Invertebrates of a Heathland

Posted by Graeme Lyons , Saturday, 19 August 2017 19:29

Yesterday I ran a new course for the Trust entitled 'Invertebrates of a Heathland'. The idea was to show the participants how to find and identify some of the many species of invertebrate that thrive in this habitat. So where better to run it than at our third most speciose site and arguably the richest heathland in Sussex than Iping & Stedham Commons?

It was a good group with 11 in attendance including staff from Sussex Wildlife Trust, Surrey Wildlife Trust, Species Recovery Trust, National Trust and Thames Basin Heaths Partnership. My approach was to get them to get their hand's dirty, so nets and pots were handed out and id didn't take long until we built up quite an impressive list. I have included below the whole list as promised to the course attendees with some notes on the species they saw. 'N' is new to the site (14 in all), 'NN' is new to the site AND the reserve network (amazingly there were three of these!) and GL was new to me. I had four new species taking me into 7th places on the PSL rankings.

Taxon group Species Status
beetle 7-spot Ladybird
beetle Cream-streaked Ladybird
beetle Exapion ulicis
beetle Heather Beetle
beetle Heather Ladybird
beetle Micrelus ericae
beetle Neliocarus sus
beetle Paradromius linearis
beetle Pine Ladybird
beetle Poecilus cupreus
beetle Protopirapion atratulum N
beetle Silpha atrata N
beetle Sitona lineatus
beetle Sphaeriestes castaneus NN
beetle Striped Ladybird
beetle Welsh Chafer
butterfly Gatekeeper
butterfly Red Admiral
butterfly Small Tortoiseshell N
butterfly Speckled Wood
centipede Lithobius forficatus N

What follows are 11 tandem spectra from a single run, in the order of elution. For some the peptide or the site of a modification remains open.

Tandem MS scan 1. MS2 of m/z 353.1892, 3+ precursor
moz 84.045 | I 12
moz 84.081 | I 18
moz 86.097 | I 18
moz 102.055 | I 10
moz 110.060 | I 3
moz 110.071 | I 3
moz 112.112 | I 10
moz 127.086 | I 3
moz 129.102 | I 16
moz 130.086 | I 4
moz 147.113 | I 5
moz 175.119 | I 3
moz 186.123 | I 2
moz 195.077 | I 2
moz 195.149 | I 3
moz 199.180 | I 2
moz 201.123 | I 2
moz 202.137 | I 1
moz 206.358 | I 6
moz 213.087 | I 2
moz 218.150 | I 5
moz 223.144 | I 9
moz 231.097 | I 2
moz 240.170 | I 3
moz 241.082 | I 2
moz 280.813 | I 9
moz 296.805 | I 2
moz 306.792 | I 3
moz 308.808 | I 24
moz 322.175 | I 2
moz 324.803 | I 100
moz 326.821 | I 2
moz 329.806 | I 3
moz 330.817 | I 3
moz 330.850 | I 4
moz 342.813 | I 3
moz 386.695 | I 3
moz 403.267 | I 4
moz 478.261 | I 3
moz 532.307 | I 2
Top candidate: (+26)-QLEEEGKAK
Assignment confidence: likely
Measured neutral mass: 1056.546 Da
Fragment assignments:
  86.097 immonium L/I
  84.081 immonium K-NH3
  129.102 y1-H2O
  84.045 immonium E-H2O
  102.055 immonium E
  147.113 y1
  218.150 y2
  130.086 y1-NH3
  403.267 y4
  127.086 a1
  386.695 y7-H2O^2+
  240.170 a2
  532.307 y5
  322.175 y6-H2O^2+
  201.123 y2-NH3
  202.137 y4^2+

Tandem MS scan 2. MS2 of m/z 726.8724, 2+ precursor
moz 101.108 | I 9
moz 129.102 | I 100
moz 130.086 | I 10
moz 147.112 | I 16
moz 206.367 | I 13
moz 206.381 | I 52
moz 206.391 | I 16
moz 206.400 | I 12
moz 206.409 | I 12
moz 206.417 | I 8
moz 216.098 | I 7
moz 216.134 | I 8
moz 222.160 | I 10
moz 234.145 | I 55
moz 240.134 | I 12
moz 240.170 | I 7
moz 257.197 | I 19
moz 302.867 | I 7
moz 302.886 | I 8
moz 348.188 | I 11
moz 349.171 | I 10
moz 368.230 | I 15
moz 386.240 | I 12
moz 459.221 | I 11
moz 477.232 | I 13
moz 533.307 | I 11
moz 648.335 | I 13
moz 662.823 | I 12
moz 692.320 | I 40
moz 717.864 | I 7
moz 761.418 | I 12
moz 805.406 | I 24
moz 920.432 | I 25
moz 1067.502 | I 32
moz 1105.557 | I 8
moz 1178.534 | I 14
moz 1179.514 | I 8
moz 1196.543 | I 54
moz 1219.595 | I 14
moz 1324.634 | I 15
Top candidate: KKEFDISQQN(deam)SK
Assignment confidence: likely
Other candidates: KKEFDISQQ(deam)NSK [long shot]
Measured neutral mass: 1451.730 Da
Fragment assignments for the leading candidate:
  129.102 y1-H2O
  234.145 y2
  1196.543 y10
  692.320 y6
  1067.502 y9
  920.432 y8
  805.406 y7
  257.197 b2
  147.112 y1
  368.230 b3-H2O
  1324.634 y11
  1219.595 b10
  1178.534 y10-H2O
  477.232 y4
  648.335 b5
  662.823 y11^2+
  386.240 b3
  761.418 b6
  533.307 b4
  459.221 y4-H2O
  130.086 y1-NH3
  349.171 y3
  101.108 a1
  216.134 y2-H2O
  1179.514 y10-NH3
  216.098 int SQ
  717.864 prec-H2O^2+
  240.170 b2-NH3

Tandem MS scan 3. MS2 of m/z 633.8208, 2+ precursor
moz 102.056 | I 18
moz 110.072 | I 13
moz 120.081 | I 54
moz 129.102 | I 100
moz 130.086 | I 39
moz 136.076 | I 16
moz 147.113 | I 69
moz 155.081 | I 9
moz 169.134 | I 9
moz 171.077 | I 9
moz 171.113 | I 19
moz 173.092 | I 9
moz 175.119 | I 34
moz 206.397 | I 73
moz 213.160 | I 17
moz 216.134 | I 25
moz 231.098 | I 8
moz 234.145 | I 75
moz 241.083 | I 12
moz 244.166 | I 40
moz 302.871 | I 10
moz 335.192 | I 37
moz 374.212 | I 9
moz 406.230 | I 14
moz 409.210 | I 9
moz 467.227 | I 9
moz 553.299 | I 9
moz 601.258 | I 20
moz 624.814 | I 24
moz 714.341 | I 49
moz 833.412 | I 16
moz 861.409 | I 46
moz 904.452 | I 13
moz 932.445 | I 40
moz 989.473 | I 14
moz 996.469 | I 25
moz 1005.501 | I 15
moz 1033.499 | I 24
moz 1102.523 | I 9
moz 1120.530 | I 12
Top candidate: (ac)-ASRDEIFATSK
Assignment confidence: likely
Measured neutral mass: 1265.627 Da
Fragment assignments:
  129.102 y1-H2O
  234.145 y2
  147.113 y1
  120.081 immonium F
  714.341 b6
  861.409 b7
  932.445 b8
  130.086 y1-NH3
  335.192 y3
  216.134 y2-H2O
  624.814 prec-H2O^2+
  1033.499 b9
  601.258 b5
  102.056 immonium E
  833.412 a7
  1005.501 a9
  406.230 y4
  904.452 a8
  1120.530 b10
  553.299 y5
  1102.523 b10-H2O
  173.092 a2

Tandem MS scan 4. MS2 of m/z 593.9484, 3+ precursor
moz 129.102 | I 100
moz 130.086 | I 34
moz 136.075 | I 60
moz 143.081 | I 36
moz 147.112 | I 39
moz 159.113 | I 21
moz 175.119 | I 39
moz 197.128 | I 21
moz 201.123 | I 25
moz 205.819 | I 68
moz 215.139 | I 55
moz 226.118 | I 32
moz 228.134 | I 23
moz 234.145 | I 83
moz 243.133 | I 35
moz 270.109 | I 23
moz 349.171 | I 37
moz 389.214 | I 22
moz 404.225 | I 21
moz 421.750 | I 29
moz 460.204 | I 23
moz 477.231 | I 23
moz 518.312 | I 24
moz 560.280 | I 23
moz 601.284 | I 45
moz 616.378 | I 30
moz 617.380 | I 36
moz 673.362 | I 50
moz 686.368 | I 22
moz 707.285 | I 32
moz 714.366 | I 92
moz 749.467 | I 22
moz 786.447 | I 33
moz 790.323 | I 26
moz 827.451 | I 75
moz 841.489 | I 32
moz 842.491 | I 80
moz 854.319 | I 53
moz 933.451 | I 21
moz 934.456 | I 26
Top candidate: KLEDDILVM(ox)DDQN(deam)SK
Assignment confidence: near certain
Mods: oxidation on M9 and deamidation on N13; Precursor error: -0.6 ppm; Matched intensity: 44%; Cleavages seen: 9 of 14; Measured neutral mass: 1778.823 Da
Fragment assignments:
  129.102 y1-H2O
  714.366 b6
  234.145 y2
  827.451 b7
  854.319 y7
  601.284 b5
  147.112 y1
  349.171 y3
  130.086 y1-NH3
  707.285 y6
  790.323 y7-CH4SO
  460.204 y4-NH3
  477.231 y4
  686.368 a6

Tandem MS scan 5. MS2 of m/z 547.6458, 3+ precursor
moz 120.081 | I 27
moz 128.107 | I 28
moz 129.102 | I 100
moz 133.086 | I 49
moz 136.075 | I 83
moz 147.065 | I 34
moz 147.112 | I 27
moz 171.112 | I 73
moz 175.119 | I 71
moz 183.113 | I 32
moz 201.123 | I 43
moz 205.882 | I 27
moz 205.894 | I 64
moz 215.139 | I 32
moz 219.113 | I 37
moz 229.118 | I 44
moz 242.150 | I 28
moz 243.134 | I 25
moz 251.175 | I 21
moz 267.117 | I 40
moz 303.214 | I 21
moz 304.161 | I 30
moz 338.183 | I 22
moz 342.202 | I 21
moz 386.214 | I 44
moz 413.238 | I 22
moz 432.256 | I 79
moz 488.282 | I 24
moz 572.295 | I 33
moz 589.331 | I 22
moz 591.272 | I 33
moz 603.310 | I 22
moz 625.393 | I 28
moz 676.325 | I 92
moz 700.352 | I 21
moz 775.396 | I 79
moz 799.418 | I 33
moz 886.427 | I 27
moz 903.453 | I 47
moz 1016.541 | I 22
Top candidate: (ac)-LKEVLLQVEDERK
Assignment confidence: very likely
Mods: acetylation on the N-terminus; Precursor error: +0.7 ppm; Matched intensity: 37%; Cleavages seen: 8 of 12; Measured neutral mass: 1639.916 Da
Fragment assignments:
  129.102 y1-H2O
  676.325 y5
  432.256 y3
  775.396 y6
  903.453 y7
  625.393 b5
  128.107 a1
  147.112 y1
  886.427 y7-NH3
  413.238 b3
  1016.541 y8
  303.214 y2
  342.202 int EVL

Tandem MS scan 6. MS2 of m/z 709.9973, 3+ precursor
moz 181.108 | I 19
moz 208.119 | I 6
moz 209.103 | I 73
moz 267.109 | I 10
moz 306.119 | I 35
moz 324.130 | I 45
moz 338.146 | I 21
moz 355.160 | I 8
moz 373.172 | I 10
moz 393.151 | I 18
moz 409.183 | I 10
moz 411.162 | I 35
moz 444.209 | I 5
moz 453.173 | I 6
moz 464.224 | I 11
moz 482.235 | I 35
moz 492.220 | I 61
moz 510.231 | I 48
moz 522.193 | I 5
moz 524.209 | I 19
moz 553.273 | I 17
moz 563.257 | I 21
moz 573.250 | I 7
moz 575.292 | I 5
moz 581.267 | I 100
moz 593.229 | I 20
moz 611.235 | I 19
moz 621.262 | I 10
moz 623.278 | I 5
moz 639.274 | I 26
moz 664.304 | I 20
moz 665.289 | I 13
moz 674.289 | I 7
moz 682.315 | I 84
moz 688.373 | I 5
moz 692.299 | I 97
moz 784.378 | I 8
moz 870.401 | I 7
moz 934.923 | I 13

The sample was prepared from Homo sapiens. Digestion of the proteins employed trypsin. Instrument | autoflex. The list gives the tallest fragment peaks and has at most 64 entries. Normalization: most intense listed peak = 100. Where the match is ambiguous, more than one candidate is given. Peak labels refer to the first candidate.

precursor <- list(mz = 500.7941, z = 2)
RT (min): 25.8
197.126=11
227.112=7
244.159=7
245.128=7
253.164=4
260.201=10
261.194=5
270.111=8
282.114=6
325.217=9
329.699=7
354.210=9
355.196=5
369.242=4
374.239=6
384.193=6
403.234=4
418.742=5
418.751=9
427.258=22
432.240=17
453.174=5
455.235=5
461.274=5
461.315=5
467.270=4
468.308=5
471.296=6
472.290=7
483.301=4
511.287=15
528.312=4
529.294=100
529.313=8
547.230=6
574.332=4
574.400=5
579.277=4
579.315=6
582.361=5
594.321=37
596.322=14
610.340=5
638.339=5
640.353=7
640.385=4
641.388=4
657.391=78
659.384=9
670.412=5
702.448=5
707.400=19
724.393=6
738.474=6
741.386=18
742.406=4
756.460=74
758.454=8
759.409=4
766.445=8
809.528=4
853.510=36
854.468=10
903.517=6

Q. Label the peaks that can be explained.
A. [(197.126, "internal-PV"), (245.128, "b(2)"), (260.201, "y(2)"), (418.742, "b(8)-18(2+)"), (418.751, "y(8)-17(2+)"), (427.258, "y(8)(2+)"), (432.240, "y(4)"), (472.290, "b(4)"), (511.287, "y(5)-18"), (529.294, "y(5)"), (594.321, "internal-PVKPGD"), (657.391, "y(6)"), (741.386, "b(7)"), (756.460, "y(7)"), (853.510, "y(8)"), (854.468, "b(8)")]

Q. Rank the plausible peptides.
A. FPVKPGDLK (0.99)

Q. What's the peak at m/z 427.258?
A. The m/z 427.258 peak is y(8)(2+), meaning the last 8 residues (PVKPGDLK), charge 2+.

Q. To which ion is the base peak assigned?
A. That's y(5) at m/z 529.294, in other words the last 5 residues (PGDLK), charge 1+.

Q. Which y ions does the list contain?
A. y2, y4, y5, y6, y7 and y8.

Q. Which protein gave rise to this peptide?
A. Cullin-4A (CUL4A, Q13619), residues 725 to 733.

centipede Lithobius variegatus N
crustacean Porcellio scaber
dragonfly Azure Damselfly
dragonfly Black Darter
dragonfly Emperor Dragonfly
earwig Common Earwig
harvestman Paroligolophus agrestis N
harvestman Phalangium opilio
hymenopteran Ammophila pubescens
hymenopteran Apis mellifera
hymenopteran Bombus lapidarius N
hymenopteran Bombus pascuorum
hymenopteran Bombus terrestris
hymenopteran Cerceris arenaria
hymenopteran Colletes hederae N
hymenopteran Epeolus cruciger GL
hymenopteran Formica fusca
hymenopteran Formica rufa
hymenopteran Formica sanguinea
hymenopteran Neodiprion sertifer NN, GL
hymenopteran Nomada rufipes
hymenopteran Philanthus triangulum
lacewing Chrysoperla carnea group
moth Angle Shades
moth Beautiful Yellow Underwing
moth Eupoecilia angustana N
moth Fox Moth
moth Horse-Chestnut Leaf-miner
moth Large Yellow Underwing
moth Lesser Yellow Underwing
moth Rush Veneer
moth Setaceous Hebrew Character
orthopteran Bog Bush-cricket
orthopteran Common Ground-hopper
orthopteran Long-winged Cone-head
orthopteran Meadow Grasshopper
orthopteran Mottled Grasshopper
orthopteran Roesel's Bush-cricket
orthopteran Speckled Bush-cricket
spider Agalenatea redii
spider Anelosimus vittatus
spider Araneus diadematus
spider Araneus quadratus
spider Arctosa perita
spider Argiope bruennichi
spider Evarcha arcuata
spider Evarcha falcata
spider Gibbaranea gibbosa
spider Hypsosinga albovittata
spider Labyrinth Spider
spider Linyphia triangularis
spider Mangora acalypha
spider Metellina segmentata
spider Philodromus histrio
spider Pisaura mirabilis
spider Simitidion simile
spider Theridion sisyphium
spider Thomisus onustus
spider Trochosa terricola